With that said, while any change in a runner’s routine will often end up in immediate changes for better or worse, it is highly unlikely that increasing the amount of cushioning in a shoe or using orthotics will create a long-term solution to shin pain. This is because the body has built in impact sensing behavior—if the body senses it will be landing on something soft—it will simply land harder and vice versa. Also, while an orthotic or insert may be necessary at first, and provide some correction and short-term relief due to the change, it is likely that any firm or custom style insole or orthotic will provide support which will eventually make the foot and lower leg muscles weaker. Typically, having weaker muscles from wearing an insert will result in becoming dependent on the insert and have very undesirable long-term effects.
7) Foot and lower leg strengthening
Strengthening the muscles of the foot and lower leg can be very helpful in preventing long-term shin pain. The most targeted way to do this can be easily accomplished by running barefoot on a natural surface such as grass. Start with only 30 seconds of barefoot running and add an additional 30 seconds to your routine once or twice a week. This will also help reinforce and teach proper running technique.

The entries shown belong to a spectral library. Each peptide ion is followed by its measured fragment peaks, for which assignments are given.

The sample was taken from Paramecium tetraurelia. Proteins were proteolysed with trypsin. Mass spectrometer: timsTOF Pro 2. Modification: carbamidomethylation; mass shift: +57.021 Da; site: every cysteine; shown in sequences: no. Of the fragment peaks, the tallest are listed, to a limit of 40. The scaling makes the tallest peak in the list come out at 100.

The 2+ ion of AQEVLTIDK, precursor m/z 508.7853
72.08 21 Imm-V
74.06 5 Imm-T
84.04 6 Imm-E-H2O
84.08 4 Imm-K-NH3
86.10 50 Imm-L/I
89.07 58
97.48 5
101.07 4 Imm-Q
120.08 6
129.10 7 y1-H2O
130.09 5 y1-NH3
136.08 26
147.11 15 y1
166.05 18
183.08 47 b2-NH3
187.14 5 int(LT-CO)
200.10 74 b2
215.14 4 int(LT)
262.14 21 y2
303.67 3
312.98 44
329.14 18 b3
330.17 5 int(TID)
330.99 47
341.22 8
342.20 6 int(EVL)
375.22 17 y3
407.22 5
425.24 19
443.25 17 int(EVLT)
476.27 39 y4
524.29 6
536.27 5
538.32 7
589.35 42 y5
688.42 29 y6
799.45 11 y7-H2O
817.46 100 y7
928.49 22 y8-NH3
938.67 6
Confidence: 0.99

Additionally, recent research has shown that simply wearing barefoot style shoes the majority of the day was similar in effectiveness as a full foot strengthening regimen.
We recommend following accounts like Gait Happens and My Foot Function for exercises and other ideas for strengthening your feet.
How cushioned Zero Drop shoes with a Foot-shaped toe box may help alleviate shin splints:
-Cushioned Zero Drop (flat, no elevated heel) shoes such as Altra can help a runner to land more underneath their body, displacing the initial impact transient often associated with shin pain. Zero Drop shoes also help to reduce ground contact time, muscle contraction time and firing of the muscles on the front of the leg. Reducing these things can have a very positive effect on shin pain. In addition, due to not having excess height or weight in the heel, cushioned Zero Drop shoes allow the foot to stay more parallel to the ground and avoid the dorsiflexed (toes up) landing position that leads to tight shin muscles. (Disclaimer: Running with a checkmark landing in a Zero Drop shoe may result in increased shin tightness)
-Shoes with a foot-shaped design allow for much better toe spread and relaxation than traditional footwear. In addition, the design helps alleviate pressure on top of the foot that can lead to tight muscles in the shin area.
This is the first post I’ve found that actually confirmed my theory that maybe my new shin and calf issues could be from my lacing. I’ve researched and found nothing, asked a running store, and they said thats not it. But I had a strong feeling it was. I’m glad I’m not crazy lol. This was really informative, thank you!